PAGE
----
- Audible Audio Edition
- Listening Length: 12 hours and 59 minutes
- Program Type: Audiobook
- Version: Unabridged
- Publisher: Audible Studios
- Audible.com Release Date: January 1, 2013
- Language: English
- ASIN: B00AVGG15G
- Amazon Best Sellers Rank:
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Top Customer Reviews
I love the story, and I love Oprah, but I hate having her perspective forced on me as I read. I'll never buy an Oprah digital book again.
But why is Wild so successful? It helps, of course, that Strayed is already a critically acclaimed author. A grant from the Oregon Arts commission to write the book certainly improved the text. Unlike many trail memoirs, this is a polished affair and clearly not composed as an afterthought to the day's work. But the main reason this book is so successful is the story of redemption it tells. Strayed's life fell apart when her mother died while she was in her early 20s. Unable to deal with the grief, she first cheated on then divorced her husband (I was unable to stop feeling bad for Paul throughout the book), took heroin, and went through some gut wrenching events while slowly trying to self destruct. But when she began to hike, her life began to change. She forced all her material concerns out of her life, helped in part by two overaged boy scouts who removed many items from her pack, and focused on the immediate activities that allowed her to survive in harsh conditions. And conditions were tough in 1995. My wife and I began hiking the trail together that same year and like Strayed, we made the decision to avoid certain sections. But Strayed perserved and by the end of the trail was a changed, more confident person. She went on to start writing, got married and had children.Read more ›
As a disclaimer, I would like to point out that I am not in the target audience for this book. I am 58 and male. I read the book because I am a backpacker. The book sells mostly to young, slim (probably athletic) women. Why do I make this assertion? I went to Cheryl Strayed's event and book-signing. 95% of the large audience (Ms. Strayed is a rock star) fit this target market. The other 5% probably came for the electronic, new-age musician.
If I were in the target market, if I had identified more strongly with Ms. Strayed (or her 24-year old self), I would probably have loved this book. If you can identify with Cheryl Strayed, then you may love this book.
If you cannot form this bond, you may dislike the book because of the follow reasons:
1. The language and metaphors are fairly pedestrian. I kept thinking, I have heard that analogy or phrasing in many books (often self-help books, no accident that Ms. Strayed was a self-help columnist). The author usually avoids obvious cliches, but if you reflect upon media discussions that focus on personal growth, you will recognize most of the language. For example, the author loves the adverb, "profoundly." She also uses some obvious tricks to make the writing seem compelling: sexual obscenities (not an objection for me, but more of an author tic) and exaggerating verbs -- "destroyed" for tired and "shattered" for distraught or depressed. Not terrible, but not Joan Didion or Dave Eggers.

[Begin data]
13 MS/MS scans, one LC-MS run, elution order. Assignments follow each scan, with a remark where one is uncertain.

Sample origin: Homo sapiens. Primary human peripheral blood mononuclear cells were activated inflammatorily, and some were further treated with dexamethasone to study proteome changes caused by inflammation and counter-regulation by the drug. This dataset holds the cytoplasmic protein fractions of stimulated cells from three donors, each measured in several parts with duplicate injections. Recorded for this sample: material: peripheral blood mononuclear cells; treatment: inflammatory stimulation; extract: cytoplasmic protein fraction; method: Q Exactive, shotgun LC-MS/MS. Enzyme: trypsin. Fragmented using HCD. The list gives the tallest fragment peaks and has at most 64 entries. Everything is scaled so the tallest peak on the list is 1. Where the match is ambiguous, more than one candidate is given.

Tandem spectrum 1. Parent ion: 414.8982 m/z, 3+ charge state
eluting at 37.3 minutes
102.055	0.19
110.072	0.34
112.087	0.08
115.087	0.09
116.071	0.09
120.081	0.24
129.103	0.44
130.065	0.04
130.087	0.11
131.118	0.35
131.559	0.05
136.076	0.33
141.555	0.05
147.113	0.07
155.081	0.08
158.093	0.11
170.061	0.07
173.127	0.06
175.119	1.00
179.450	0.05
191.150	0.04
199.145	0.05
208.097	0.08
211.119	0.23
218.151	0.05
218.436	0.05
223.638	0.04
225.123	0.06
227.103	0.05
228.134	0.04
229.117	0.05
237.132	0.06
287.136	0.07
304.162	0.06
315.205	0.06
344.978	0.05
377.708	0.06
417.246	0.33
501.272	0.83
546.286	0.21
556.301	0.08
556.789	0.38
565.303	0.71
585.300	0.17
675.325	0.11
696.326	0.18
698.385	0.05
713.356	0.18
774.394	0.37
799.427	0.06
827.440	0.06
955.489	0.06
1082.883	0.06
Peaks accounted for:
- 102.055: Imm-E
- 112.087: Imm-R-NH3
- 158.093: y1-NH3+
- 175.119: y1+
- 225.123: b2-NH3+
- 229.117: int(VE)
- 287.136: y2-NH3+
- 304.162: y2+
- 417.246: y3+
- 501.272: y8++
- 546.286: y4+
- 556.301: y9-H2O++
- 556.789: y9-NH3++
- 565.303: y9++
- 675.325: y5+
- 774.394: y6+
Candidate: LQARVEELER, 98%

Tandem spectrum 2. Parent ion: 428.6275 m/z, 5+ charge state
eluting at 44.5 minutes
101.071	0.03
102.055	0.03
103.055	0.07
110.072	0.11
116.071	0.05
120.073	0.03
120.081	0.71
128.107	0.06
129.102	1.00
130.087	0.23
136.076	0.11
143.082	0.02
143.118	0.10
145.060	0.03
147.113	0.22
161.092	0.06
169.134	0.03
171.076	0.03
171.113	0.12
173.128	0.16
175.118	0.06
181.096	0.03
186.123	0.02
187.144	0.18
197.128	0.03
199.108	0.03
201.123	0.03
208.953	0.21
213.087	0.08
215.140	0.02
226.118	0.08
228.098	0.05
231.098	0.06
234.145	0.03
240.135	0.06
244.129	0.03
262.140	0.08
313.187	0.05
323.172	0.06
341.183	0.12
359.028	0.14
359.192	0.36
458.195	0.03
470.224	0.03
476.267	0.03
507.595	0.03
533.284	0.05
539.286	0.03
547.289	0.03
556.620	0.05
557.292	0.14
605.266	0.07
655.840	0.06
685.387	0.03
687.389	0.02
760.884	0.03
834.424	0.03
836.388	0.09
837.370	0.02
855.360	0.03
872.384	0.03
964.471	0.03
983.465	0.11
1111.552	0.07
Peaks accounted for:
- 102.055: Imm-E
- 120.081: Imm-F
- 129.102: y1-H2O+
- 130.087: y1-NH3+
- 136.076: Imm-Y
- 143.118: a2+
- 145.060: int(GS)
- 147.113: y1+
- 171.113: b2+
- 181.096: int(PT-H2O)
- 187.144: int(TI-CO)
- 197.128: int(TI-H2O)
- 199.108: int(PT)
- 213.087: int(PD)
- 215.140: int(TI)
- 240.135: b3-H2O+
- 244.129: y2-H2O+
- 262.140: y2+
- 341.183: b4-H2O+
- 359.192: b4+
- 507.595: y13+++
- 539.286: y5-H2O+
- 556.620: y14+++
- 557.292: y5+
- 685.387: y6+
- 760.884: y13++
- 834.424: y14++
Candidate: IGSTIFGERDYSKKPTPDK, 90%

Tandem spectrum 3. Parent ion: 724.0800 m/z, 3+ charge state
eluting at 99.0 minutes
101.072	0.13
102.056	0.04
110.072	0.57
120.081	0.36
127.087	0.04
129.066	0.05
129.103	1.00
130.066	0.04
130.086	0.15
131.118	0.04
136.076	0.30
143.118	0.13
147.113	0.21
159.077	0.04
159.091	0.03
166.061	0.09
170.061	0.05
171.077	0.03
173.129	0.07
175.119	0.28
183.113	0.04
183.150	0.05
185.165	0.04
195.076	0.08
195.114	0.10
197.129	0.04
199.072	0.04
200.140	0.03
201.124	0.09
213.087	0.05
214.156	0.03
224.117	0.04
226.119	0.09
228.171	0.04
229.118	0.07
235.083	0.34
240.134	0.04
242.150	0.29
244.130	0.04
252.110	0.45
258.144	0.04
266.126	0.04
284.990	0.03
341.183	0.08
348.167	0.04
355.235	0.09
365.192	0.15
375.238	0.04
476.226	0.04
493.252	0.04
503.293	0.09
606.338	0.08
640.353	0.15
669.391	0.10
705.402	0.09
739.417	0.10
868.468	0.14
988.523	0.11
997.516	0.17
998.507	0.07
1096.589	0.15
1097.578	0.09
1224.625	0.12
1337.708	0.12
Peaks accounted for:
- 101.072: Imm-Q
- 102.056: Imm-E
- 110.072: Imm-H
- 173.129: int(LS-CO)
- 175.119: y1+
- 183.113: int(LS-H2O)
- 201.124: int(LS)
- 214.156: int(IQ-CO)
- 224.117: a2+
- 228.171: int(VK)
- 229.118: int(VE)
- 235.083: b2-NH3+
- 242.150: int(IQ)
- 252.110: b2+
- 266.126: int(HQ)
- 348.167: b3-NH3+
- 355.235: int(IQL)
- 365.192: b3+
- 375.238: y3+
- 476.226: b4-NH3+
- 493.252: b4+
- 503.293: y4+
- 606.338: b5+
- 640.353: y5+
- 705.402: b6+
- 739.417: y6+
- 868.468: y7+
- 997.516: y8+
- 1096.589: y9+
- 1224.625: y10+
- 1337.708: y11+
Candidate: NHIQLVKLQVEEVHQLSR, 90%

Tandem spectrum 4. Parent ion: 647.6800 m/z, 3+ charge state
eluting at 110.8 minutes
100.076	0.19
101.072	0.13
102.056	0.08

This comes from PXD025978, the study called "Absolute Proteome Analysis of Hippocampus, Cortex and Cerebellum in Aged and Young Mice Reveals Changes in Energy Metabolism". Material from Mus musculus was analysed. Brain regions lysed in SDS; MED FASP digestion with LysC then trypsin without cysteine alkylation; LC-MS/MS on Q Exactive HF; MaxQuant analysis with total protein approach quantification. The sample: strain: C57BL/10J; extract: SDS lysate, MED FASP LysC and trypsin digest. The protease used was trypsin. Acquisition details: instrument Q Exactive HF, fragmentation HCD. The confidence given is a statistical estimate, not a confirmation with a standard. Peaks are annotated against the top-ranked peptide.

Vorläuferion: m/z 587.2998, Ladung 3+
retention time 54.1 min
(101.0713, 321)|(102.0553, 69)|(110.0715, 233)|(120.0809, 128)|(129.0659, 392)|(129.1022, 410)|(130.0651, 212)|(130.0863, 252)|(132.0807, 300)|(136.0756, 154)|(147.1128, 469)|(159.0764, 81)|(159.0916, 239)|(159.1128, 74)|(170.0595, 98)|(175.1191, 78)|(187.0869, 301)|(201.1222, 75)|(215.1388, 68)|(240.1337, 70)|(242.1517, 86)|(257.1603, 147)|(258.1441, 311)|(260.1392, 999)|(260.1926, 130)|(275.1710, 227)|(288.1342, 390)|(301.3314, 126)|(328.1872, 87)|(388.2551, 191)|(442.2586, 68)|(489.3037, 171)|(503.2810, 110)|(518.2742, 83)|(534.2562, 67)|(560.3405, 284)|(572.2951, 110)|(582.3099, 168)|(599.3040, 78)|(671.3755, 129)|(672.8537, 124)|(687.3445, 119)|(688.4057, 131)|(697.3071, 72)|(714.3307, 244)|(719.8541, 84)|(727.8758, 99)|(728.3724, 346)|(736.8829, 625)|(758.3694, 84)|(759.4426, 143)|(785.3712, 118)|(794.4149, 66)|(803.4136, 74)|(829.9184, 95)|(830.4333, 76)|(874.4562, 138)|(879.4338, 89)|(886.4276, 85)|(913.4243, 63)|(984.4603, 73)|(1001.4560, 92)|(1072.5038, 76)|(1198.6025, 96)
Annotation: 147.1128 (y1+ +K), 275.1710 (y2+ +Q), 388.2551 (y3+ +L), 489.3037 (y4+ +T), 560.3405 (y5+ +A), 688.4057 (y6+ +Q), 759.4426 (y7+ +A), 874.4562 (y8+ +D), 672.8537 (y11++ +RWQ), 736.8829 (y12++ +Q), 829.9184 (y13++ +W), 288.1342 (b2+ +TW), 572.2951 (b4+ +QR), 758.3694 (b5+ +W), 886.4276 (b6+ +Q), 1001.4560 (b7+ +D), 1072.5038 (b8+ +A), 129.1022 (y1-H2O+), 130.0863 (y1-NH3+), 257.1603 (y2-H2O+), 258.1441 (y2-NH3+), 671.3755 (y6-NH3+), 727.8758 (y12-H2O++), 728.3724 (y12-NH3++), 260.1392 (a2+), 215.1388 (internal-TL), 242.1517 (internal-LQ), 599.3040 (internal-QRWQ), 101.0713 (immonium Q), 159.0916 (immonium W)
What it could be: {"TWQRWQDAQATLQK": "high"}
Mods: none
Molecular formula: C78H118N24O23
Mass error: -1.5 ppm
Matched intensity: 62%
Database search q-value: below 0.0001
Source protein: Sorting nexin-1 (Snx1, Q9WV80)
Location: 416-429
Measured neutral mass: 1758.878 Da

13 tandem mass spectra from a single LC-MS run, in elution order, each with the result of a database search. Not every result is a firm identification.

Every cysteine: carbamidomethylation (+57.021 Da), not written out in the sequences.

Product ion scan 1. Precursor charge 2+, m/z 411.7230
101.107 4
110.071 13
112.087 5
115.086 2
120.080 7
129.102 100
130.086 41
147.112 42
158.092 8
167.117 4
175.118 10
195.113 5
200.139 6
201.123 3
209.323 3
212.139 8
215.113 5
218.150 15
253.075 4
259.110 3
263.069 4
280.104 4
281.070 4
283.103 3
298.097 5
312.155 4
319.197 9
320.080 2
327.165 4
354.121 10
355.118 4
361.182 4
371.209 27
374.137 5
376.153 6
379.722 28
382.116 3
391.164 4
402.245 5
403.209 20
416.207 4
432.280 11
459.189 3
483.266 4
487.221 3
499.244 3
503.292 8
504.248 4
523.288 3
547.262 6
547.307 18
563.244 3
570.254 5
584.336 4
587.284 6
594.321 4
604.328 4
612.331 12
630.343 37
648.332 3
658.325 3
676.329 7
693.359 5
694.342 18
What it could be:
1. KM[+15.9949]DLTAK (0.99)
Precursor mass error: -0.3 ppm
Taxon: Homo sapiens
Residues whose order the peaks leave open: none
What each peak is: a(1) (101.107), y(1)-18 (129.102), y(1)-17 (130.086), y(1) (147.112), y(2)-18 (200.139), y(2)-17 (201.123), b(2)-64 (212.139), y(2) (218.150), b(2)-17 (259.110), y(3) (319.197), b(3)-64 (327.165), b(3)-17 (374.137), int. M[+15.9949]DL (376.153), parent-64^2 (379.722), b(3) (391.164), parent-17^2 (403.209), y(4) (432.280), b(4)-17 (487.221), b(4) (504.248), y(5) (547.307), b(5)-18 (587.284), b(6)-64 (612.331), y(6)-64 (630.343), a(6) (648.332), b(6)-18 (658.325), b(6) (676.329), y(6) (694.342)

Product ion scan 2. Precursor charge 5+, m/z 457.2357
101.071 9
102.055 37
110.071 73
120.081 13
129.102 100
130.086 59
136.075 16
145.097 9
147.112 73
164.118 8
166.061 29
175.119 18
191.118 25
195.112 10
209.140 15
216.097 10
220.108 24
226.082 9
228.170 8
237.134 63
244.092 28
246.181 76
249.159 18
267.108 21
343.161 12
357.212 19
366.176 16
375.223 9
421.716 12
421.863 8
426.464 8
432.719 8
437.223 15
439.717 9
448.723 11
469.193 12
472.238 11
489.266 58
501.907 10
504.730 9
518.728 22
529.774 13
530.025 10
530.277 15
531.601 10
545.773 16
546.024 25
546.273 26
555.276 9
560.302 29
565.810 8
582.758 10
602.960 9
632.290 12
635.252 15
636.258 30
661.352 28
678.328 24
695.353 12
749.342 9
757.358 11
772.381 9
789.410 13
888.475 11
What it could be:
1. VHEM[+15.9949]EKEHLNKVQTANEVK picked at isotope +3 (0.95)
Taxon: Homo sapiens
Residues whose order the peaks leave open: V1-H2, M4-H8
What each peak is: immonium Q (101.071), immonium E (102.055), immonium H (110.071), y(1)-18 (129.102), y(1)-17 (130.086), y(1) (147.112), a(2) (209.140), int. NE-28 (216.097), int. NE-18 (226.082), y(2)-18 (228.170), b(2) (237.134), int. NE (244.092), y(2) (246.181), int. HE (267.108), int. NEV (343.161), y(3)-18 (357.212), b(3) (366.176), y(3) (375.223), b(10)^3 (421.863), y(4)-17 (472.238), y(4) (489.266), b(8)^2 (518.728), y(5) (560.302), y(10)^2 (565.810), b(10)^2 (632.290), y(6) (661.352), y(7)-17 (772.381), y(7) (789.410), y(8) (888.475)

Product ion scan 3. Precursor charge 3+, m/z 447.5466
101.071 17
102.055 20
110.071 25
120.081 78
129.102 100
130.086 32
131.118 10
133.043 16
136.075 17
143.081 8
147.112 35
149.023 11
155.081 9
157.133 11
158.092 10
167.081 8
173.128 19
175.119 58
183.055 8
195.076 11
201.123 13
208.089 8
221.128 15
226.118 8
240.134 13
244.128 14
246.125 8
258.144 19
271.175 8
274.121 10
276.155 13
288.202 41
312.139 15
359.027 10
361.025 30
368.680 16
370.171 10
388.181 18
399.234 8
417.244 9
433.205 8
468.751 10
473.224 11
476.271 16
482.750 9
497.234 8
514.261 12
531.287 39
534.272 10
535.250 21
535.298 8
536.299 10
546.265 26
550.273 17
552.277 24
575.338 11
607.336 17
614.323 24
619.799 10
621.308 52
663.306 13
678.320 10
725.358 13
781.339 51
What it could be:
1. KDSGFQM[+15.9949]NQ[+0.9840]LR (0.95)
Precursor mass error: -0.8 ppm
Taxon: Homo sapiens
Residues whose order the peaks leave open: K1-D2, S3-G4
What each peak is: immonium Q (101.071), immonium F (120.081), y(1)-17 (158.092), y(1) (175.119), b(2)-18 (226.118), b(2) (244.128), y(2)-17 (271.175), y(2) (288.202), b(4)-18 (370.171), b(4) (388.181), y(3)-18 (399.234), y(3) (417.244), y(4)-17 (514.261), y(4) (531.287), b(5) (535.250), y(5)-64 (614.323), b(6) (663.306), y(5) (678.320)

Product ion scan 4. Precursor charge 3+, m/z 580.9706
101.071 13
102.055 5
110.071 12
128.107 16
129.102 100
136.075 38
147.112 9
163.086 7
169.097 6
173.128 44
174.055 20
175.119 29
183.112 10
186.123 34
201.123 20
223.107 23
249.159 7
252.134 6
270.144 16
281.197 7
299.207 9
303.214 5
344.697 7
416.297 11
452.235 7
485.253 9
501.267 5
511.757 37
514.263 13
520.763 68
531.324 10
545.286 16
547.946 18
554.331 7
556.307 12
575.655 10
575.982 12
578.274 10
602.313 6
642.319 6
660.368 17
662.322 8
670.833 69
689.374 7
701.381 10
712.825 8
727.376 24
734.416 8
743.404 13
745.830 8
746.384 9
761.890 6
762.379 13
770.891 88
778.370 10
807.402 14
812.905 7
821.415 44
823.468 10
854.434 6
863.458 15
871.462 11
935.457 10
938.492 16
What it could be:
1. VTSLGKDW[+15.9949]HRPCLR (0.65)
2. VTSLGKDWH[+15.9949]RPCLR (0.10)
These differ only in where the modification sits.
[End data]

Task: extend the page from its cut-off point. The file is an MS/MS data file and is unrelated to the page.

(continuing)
2. Cheryl Strayed likes metaphor as the primary tool in story-telling (call it approach A). She made this comment in the event that I attended. Many authors, however, focus upon precise, sensory detail to show depth of character, point of view, voice and story development.Read more ›
I'm not going to abandon my faith in Winfrey's literary tastes over one lousy selection, but it's fair to say that "Wild" represents everything I loathe about the Cult of Oprah, full of a feel-good narcissistic spirituality in which genuine introspection is sacrificed on the altar of self-esteem. "Wild" isn't content merely to inspire its readers to adopt Strayed's entitled brand of faux empowerment, however - this book could get someone killed one of these days.
When Strayed was 22, her mother was diagnosed with late-stage lung cancer. A few weeks later, she was dead: so begins "Wild." They'd been close, and I accept that grief does strange things to people, but Strayed uses the loss of her mother to justify giving in to every self-destructive hedonistic impulse that crosses her mind over the next four years. (I've known people who lost a *child* and fell apart less.) She compulsively sneaks around behind the back of her kind, devoted husband. Even after she confesses her affairs, he remains loving and supportive, and she still loves him but decides to go through with a divorce anyway because, I dunno, *reasons*. She flirts lightly with heroin addiction (is that even possible?Read more ›
Most Recent Customer Reviews
Obviously, there's a lot of hype surrounding this book. I haven't seen the movie, and had the book recommended to me by others who hadn't either. Read morePublished 4 hours ago by Jennifer Zinda
Armed only with "the world's loudest whistle", the author sets out alone with a too-heavy backpack and ill-fitting boots to hike from the Mojave Desert to the Bridge of the... Read morePublished 2 days ago by Amazon Customer
An inspiring story for anyone feeling a little lost or unsure of where they are going.Published 2 days ago by Amazon Customer
I really enjoyed the writting of this book, loved reading about her time on the trail. Honestly though, I didn't like her as a person. Read morePublished 3 days ago by Missy